Plaintiffs have failed to demonstrate by any evidence that the Supply Chain Defendants, in fact, knew of the lawsuit. Cf. Trustees of Nat. Retirement Fund v. Wildwood Corp., No. 11 Civ. 6287 (NSR) (LMS), 2014 WL 1918080, at *2 (S.D.N.Y. May 12, 2014) (no error in magistrate's finding that proposed new defendant had actual notice of lawsuit where, inter alia, the original complaint was mailed to him and defense counsel conceded the defendant was aware of the action). Without such evidence, the gap between knowledge of potential liability and knowledge of pursued litigation--the latter being necessary to find CRP and A& M had the requisite notice--cannot be bridged. See, e.g., Wingspan Records, Inc. v. Simone, No. 12 Civ. 2172 (NRB), 2014 WL 2116191, at *5 (S.D.N.Y. May 15, 2014) (relation back inappropriate where plaintiff " offered no reason to believe" defendants had notice of the action), recons. den., No. 12 Civ. 2172 (NRB), 2014 WL 6879849 (S.D.N.Y. Dec. 5, 2014).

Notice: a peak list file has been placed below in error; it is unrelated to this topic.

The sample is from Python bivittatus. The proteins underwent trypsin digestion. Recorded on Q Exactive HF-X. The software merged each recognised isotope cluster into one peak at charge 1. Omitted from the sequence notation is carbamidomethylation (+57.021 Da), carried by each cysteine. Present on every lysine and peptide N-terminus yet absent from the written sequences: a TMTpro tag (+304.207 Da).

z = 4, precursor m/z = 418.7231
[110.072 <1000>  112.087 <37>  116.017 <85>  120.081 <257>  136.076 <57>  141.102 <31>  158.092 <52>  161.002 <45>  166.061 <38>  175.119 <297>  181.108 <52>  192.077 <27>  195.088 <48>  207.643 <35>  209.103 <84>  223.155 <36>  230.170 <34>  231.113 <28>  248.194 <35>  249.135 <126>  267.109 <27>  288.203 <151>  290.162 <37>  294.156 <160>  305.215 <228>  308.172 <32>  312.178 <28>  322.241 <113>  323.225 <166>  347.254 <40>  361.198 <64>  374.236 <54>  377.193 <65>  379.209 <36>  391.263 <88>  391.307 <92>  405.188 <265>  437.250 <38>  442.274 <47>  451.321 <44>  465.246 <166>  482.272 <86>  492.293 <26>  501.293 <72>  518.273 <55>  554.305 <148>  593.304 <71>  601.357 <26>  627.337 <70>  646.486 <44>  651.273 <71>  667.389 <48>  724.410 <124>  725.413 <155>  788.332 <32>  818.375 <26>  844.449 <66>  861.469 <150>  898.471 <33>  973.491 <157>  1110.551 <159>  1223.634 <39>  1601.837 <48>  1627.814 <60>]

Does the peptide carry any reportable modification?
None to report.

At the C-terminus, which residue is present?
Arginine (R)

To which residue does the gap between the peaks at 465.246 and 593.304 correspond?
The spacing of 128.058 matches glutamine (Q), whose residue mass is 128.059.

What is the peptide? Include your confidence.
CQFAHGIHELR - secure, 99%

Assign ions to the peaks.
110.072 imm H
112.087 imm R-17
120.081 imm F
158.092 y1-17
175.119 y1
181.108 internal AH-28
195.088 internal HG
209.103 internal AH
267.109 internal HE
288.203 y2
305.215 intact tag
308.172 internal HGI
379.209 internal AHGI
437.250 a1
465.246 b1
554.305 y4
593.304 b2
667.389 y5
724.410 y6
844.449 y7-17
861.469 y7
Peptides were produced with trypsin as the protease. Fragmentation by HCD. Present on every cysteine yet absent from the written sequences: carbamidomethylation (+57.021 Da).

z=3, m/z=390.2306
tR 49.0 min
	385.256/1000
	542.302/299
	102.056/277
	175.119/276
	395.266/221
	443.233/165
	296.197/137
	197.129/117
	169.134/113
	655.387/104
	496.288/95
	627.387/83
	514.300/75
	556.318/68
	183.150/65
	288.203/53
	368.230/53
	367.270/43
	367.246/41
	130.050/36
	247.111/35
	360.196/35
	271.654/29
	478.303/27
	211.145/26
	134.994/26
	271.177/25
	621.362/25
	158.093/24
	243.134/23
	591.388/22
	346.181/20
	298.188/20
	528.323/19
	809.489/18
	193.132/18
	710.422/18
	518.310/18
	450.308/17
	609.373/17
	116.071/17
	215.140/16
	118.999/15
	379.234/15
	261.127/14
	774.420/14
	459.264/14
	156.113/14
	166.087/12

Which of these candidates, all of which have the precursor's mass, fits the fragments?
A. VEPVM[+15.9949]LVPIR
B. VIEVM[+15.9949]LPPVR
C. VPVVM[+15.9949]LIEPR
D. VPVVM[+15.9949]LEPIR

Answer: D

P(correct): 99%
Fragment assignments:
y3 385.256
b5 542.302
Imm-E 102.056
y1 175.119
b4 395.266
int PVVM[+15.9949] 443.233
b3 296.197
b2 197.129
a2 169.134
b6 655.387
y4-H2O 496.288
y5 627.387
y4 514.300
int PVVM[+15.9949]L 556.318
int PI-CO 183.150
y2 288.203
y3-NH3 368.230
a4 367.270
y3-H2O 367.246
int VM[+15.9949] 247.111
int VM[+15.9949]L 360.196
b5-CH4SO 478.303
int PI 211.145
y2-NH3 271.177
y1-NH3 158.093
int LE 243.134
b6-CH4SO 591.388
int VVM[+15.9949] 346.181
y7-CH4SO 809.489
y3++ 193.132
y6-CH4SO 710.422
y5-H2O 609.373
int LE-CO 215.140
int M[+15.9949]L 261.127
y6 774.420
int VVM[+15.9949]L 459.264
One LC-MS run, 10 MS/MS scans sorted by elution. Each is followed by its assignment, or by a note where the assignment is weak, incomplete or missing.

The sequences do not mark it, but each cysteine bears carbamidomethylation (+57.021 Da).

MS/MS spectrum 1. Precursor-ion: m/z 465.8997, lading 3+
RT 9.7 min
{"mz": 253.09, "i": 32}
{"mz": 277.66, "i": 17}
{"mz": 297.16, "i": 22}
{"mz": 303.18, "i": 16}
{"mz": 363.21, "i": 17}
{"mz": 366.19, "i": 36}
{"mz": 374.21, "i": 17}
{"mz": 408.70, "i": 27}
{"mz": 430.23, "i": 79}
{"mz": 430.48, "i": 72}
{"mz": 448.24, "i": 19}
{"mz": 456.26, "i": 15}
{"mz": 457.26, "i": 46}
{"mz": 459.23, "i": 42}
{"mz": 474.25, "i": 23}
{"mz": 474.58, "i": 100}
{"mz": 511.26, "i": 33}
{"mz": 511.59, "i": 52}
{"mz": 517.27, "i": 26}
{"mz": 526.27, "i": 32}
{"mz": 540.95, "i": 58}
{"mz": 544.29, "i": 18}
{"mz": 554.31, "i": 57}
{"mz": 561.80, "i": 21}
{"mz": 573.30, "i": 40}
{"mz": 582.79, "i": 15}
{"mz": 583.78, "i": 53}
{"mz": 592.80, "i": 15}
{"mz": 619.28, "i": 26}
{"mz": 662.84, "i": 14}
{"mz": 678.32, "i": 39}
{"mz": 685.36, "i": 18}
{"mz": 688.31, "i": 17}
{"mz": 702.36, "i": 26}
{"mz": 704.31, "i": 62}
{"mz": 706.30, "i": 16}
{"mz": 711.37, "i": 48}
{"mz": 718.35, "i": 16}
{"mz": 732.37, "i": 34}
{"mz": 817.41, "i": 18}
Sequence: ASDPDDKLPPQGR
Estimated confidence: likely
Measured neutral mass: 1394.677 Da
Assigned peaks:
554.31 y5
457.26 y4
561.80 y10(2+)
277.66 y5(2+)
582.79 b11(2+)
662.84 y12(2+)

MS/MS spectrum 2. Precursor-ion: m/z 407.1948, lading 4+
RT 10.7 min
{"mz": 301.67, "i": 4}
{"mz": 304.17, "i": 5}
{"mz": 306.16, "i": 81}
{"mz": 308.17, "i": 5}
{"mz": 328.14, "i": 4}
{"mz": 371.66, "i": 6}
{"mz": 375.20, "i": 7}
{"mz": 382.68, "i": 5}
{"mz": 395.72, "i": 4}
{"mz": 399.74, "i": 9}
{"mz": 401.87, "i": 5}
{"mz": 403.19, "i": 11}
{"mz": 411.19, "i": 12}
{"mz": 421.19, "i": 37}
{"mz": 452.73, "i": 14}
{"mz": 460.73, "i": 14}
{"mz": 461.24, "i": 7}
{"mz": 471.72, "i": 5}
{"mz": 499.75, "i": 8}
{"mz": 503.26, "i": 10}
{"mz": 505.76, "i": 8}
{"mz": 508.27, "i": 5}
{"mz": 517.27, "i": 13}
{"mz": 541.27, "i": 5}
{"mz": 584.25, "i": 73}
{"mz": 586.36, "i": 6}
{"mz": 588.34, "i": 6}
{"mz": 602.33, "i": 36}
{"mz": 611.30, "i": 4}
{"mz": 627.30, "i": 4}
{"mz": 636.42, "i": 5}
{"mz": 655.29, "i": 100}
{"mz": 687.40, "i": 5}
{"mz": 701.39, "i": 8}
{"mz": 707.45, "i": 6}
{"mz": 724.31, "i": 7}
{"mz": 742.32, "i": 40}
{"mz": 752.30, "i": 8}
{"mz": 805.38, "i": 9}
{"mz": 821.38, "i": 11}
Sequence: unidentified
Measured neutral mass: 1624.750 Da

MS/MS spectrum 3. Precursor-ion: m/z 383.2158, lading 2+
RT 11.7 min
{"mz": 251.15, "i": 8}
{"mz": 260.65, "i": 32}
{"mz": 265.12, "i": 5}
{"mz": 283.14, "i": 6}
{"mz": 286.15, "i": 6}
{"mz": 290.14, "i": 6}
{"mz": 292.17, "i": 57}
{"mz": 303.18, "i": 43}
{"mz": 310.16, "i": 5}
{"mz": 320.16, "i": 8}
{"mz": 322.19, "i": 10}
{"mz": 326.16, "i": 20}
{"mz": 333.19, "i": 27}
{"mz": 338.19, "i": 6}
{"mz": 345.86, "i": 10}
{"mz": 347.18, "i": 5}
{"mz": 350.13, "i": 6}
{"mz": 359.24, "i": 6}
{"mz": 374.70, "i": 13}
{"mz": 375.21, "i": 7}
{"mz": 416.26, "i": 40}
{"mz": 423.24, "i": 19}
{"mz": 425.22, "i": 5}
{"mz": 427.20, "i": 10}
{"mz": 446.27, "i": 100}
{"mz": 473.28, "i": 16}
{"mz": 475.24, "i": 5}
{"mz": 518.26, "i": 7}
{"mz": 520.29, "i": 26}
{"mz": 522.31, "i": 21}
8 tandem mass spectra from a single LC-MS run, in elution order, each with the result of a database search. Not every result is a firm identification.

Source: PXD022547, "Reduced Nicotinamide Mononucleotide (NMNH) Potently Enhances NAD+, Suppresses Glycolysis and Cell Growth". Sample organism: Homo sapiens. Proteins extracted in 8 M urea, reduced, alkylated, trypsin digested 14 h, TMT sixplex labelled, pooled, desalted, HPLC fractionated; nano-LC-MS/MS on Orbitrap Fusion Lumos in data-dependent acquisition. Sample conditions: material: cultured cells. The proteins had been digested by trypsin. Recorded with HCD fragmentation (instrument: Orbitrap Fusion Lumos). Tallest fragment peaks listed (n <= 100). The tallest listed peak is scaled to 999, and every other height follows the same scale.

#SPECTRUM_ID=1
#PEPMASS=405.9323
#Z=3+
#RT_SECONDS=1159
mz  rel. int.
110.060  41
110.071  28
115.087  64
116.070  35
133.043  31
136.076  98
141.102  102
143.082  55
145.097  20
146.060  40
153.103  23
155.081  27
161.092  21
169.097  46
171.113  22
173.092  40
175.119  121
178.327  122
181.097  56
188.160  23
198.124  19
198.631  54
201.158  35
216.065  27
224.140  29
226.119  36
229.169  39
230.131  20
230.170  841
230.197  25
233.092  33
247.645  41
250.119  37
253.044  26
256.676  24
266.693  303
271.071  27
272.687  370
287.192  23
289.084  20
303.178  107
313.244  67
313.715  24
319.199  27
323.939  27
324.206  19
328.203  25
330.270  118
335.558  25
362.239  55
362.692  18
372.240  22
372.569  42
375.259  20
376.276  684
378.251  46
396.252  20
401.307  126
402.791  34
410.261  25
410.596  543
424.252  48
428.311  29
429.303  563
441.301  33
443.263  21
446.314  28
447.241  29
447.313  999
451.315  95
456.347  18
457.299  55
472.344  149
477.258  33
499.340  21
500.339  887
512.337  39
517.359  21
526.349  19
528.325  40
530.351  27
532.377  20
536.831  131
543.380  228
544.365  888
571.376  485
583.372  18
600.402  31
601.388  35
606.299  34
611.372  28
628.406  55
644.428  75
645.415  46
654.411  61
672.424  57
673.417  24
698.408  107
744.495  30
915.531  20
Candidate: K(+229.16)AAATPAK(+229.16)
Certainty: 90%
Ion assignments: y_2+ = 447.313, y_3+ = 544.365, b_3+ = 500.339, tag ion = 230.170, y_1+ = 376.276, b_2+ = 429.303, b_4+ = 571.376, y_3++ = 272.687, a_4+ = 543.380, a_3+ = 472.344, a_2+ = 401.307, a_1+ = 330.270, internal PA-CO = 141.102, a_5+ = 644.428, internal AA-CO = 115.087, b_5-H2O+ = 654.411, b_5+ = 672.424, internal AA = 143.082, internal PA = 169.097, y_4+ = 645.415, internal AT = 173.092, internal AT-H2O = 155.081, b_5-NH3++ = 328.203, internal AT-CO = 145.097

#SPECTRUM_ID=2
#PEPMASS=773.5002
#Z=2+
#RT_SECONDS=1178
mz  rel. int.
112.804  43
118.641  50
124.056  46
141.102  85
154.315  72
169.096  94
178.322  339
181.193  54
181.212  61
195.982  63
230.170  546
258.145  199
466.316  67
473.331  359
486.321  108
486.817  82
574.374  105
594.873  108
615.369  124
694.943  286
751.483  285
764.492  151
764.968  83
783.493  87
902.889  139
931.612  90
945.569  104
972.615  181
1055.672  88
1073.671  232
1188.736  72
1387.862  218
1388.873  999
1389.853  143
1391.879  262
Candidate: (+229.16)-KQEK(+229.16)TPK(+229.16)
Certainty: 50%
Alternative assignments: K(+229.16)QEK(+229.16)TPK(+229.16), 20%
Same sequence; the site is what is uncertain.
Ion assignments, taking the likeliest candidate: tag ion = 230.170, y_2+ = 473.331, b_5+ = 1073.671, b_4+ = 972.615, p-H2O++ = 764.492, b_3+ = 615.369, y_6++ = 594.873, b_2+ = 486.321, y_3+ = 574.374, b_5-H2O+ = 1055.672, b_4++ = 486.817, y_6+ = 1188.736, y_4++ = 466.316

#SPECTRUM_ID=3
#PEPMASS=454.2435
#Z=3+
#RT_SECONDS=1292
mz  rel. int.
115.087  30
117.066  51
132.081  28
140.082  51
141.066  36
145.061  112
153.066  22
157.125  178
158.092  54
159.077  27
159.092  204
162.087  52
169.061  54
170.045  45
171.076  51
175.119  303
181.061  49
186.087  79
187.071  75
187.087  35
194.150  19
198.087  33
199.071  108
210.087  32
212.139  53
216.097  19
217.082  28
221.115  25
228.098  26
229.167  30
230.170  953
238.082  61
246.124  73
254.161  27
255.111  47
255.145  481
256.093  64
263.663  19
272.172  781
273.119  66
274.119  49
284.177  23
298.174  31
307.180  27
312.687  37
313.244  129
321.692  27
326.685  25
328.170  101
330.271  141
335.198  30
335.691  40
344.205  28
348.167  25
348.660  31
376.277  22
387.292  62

Plaintiffs bear the burden of demonstrating proper notice of the action. Cornwell v. Robinson, 23 F.3d 694, 705 (2d Cir. 1994). They argue the " December 2011 email chains that followed the filing of the Second Amended Complaint" support their contention that CRP and A& M " knew earlier." (Pls. Reply at 10; Anduze Decl., Ex. 8) But, Europower's successor corporation, EP Cleveland, had just been added to the action in October 2011-providing a plausible, even if speculative, reason for why the email chain was forwarded in December 2011. (ECF Nos. 29-30.) In any event, the 2009 email chain containing discussions between representatives of ConEd and Europower, forwarded in December 2011 to Greg Smietanski (likely another Europower employee), provides no basis to conclude or to speculate that CRP and A& M were aware of the litigation at that time. ( See Anduze Decl., Ex. 8 (no mention of the lawsuit or indication the email was sent to representatives of CRP or A& M regarding suit).)